Alabama’s Ed Stinson is a big two-gapping defensive lineman. He won’t give you much as a pass rusher but is a quality run defender. Like a lot of Division II receivers, Pittsburgh State’s John Brown is very raw. Still, he has excellent speed (4.39) and can be a return threat will he develops as a receiver.

San Francisco 49ers

Having a quality roster and 12 picks gave the 49ers an opportunity to take some talented players, draft an injured player who will need to redshirt, and roll the dice and select some players with a degree of risk.

First round pick Jimmie Ward from Northern Illinois has big corner size and athleticism. He will give the 49ers a player who can cover a slot receiver and also play deep. While he needs to improve his strength, Ward is a physical player and a strong tackler.

Carlos Hyde is the ideal back for the 49ers system. He is a bigger version of Frank Gore. Hyde is a physical, inside runner who can also give them something in the pass game. Like many college backs, he needs to develop his pass blocking skills.

USC’s Marcus Martin can come in and play either center or guard. He is a quality player with size and strength. Some analysts thought he would be a second round pick. Brandon Thomas, the guard/tackle from Clemson, tore his ACL this spring and won’t be able to play in 2014. He will be like a bonus draft choice in 2015 as he has second round talent.

Wisconsin linebacker Chris Borland is undersized and doesn’t time well, but he is a playmaking machine. He has top instincts and is very aggressive. Some teams had a problem with his shoulders.
I thought Bruce Ellington, the speedy receiver from South Carolina was a sure second round pick. He may lack some size, but he is lightning in a bottle. He can be a dynamic slot receiver/return specialist in the NFL.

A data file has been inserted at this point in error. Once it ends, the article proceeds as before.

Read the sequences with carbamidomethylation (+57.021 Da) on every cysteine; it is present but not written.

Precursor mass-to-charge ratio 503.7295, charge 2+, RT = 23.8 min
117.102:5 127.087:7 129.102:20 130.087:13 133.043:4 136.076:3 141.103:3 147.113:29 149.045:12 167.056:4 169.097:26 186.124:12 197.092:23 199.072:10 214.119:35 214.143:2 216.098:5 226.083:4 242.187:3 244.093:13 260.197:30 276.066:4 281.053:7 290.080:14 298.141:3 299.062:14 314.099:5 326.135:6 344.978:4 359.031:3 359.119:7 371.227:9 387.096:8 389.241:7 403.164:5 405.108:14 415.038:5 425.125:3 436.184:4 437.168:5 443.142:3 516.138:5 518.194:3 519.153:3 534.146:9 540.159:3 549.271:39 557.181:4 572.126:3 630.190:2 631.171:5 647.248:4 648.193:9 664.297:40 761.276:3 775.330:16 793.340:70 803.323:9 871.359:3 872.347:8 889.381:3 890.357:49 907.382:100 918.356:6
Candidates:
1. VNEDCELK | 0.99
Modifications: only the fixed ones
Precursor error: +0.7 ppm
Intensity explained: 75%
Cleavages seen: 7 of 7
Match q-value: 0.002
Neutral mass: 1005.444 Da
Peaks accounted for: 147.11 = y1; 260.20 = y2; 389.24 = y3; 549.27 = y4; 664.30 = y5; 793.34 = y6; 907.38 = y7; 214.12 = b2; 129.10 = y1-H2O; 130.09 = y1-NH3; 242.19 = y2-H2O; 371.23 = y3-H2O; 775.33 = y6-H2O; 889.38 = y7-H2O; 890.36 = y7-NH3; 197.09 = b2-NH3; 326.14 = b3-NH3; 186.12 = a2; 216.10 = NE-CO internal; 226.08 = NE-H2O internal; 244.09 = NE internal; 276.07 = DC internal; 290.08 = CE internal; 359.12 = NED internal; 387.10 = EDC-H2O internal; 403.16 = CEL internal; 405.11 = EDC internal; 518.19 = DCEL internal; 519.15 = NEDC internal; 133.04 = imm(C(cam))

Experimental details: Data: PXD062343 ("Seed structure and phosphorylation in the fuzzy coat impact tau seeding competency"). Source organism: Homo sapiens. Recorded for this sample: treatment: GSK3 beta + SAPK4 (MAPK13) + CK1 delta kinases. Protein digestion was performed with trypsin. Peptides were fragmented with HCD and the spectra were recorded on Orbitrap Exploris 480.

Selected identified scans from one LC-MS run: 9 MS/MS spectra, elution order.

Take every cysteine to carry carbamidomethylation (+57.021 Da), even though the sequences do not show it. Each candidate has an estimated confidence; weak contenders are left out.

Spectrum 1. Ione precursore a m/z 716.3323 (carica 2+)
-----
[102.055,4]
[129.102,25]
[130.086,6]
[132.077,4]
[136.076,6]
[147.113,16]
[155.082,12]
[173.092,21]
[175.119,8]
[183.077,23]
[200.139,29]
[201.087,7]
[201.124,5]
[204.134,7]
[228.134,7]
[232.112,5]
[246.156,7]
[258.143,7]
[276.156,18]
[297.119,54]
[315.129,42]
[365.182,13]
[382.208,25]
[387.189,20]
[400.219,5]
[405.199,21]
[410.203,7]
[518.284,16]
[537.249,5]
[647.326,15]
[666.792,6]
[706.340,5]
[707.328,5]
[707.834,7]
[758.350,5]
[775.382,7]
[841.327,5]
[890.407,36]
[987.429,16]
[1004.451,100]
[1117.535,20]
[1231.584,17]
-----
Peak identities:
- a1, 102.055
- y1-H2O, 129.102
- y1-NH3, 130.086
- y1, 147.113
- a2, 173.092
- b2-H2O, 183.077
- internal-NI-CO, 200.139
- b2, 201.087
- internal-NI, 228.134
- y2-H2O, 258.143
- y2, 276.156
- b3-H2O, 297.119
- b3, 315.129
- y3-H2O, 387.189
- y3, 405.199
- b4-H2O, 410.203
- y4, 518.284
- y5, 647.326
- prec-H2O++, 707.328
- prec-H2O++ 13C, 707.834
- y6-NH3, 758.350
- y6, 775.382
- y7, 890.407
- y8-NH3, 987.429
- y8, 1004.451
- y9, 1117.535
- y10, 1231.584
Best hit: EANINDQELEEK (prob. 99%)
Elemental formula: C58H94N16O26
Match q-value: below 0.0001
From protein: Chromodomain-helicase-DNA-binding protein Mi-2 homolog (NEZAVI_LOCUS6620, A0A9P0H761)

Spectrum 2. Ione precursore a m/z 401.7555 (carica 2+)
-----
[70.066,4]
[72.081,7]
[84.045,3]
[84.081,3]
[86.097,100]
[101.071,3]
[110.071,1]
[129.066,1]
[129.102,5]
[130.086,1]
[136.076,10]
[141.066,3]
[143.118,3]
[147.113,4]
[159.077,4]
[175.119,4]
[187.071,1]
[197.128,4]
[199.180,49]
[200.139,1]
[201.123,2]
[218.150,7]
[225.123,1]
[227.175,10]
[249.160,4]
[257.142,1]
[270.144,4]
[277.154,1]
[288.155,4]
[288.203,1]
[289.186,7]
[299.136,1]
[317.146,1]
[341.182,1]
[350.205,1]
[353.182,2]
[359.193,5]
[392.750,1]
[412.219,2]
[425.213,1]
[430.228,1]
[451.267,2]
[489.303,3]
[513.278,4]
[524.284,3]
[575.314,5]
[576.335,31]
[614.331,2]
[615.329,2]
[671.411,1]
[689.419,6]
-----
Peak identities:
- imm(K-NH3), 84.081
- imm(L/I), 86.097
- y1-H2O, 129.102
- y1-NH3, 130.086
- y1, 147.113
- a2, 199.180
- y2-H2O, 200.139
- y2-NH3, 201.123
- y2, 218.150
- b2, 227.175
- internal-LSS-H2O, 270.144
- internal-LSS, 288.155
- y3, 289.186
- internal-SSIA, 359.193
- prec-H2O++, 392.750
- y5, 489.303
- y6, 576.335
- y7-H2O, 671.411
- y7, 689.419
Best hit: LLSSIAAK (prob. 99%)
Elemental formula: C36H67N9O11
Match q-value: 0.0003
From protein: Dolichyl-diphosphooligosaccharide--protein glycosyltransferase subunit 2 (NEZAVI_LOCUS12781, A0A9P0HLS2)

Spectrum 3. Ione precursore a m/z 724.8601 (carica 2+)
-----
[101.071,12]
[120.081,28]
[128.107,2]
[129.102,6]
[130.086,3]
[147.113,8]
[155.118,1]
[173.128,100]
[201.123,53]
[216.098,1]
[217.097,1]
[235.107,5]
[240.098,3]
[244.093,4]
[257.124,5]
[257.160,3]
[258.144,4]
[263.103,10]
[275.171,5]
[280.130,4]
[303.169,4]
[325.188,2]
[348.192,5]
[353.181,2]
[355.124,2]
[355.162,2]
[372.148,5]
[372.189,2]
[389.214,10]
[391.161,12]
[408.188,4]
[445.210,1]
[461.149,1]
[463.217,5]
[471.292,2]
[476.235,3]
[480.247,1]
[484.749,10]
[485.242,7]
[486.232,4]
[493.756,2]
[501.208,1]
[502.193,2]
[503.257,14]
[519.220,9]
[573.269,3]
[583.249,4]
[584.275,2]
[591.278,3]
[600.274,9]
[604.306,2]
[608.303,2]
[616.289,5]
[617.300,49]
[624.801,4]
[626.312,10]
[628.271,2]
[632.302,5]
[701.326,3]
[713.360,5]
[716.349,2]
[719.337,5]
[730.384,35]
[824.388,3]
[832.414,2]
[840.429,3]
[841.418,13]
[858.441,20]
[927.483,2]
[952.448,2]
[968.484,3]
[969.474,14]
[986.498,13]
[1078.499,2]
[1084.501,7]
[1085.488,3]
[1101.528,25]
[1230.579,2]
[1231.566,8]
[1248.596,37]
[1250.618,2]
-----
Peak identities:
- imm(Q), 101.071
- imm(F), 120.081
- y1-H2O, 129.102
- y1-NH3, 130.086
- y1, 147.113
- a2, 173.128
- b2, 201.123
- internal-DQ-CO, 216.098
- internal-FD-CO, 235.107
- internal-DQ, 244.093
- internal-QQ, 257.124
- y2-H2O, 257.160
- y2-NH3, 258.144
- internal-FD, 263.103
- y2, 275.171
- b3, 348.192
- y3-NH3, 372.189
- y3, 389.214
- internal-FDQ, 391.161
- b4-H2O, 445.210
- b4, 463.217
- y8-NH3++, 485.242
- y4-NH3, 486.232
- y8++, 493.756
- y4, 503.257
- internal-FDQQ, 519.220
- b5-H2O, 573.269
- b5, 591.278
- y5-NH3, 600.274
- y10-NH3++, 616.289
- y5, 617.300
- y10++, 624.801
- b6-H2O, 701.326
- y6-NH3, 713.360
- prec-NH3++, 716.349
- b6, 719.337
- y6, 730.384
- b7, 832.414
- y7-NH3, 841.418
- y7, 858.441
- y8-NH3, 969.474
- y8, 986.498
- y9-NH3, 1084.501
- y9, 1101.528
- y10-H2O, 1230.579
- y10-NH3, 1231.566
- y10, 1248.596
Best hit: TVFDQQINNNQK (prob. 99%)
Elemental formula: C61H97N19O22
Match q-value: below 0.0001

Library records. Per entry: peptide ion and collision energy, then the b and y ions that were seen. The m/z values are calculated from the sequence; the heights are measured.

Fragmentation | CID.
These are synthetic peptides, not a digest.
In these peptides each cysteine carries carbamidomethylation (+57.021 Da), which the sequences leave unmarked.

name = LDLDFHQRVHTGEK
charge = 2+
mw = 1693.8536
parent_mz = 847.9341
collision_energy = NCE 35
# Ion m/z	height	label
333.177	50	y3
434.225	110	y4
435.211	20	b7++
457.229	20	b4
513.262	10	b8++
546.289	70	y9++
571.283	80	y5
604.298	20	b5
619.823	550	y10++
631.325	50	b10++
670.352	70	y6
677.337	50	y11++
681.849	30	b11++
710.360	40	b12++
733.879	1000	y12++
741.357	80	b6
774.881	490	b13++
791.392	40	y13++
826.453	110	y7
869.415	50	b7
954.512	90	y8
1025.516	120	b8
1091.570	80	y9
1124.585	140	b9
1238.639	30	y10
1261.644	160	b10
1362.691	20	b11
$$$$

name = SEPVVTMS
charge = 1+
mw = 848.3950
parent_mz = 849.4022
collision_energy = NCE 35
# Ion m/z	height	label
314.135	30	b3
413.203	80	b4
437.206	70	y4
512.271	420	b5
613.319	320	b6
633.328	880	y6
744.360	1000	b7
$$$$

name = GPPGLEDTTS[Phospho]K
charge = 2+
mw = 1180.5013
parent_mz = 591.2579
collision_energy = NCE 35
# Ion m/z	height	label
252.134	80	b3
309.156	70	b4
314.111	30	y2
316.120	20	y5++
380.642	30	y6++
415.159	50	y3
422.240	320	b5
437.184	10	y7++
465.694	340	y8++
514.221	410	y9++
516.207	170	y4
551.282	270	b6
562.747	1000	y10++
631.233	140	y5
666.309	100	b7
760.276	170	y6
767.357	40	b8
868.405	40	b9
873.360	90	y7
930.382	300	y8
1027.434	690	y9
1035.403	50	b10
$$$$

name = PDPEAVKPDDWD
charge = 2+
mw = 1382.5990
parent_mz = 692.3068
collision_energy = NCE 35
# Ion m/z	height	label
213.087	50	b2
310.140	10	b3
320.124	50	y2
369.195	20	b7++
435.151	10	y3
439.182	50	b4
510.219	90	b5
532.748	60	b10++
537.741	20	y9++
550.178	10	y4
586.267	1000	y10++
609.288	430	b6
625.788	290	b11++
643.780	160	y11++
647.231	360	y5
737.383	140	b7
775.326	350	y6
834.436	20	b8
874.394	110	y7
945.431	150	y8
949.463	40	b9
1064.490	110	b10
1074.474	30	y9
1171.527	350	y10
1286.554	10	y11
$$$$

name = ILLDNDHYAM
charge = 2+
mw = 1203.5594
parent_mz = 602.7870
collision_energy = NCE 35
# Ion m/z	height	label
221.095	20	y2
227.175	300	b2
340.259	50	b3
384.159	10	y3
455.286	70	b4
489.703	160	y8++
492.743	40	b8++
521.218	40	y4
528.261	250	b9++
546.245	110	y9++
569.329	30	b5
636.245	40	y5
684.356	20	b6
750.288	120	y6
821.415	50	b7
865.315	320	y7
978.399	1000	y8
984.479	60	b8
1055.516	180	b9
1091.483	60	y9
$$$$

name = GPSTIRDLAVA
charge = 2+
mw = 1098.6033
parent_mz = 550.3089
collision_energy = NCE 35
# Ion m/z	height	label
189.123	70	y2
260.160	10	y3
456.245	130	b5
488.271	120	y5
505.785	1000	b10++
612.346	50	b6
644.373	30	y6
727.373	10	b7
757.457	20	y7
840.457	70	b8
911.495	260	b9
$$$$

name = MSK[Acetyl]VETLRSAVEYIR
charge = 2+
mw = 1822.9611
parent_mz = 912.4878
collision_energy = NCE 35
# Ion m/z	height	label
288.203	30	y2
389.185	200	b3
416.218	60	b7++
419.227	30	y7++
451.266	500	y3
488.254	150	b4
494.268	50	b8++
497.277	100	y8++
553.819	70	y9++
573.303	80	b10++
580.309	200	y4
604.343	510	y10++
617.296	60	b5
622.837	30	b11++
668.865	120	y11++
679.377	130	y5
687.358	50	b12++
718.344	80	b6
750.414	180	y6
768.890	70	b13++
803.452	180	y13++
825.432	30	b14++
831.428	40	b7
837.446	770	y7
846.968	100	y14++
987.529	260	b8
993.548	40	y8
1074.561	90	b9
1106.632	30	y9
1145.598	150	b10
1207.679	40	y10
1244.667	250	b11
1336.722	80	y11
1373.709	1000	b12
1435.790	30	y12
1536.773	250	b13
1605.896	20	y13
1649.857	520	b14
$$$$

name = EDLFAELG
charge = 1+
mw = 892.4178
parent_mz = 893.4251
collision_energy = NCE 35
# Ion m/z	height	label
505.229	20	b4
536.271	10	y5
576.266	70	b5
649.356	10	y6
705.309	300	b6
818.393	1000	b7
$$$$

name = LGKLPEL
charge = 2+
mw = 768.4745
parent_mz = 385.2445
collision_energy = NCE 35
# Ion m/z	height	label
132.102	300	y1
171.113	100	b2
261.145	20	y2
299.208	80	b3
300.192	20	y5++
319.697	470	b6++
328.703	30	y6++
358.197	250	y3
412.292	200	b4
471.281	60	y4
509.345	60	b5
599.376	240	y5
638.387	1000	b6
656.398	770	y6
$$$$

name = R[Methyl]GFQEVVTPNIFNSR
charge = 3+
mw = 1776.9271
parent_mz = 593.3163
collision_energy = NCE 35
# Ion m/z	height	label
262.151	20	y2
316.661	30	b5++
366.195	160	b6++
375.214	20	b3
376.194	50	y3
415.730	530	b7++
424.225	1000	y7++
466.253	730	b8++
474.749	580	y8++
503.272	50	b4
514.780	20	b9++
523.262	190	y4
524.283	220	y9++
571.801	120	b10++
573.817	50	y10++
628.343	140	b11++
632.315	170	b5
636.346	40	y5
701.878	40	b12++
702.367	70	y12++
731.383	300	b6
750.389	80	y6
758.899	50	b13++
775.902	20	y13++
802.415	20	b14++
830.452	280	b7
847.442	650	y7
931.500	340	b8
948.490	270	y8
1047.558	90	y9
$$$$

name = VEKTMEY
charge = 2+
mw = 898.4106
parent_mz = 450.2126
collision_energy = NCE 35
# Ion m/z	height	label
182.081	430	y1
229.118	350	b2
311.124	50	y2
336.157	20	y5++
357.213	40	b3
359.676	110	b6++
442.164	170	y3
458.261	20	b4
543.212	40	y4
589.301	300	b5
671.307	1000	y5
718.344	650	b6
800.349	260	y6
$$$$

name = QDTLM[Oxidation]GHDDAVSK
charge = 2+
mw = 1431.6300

Dontae Johnson has the size and athleticism to play corner or safety. He is very athletic but still needs development.

Aaron Lynch was a 265 pound 5-technique as a true freshman at Notre Dame. He looked like he would be a future first rounder that season. He left Notre Dame after his freshman year, and it has been a downhill slide ever since. Many question his maturity and football character. He sat out the 2012 season as a transfer and then played as a 4-3 defensive end in 2013. His 2013 production was nothing compared to his freshman year. The 49ers are going to try Lynch as a rush outside linebacker. He has the talent, it remains to be seen if he succeeds.

Seattle Seahawks

The Super Bowl champs traded out of the first round and selected Colorado receiver Paul Richardson with their opening pick in the second round. Richardson reminds me of a receiver we drafted while I was with Chicago…Bernard Berrian from Fresno. Like Berrian, Richardson has a long, lean frame and can run. He can get open deep and easily gets separation when coming out of a cut.

Some might feel Justin Britt was a reach. I don’t! He is a tough, competitive tackle who can play guard or tackle in the NFL. Britt has size and strength to go along with good athleticism.

UCLA’s Cassius Marsh is a “tweener”. He can play as an outside linebacker or a defensive end. He is in the mold of others the Seahawks have drafted at the position. While he lacks an outstanding physical trait, he plays with a very good motor.

Alabama receiver Kevin Norwood is still developing. He has size and speed, but needs to develop his route running. He can be a good special team’s player while he learns. Boston College linebacker Kevin Pierre-Louis is as good an athlete as any linebacker in the draft. He needs to get stronger and play a more physical game. Another developmental type who can pay dividends down the road.

The remainder of the Seattle draft is all guys with some traits who need development. There is some hit or miss to all of them.

Follow Greg on Twitter @greggabe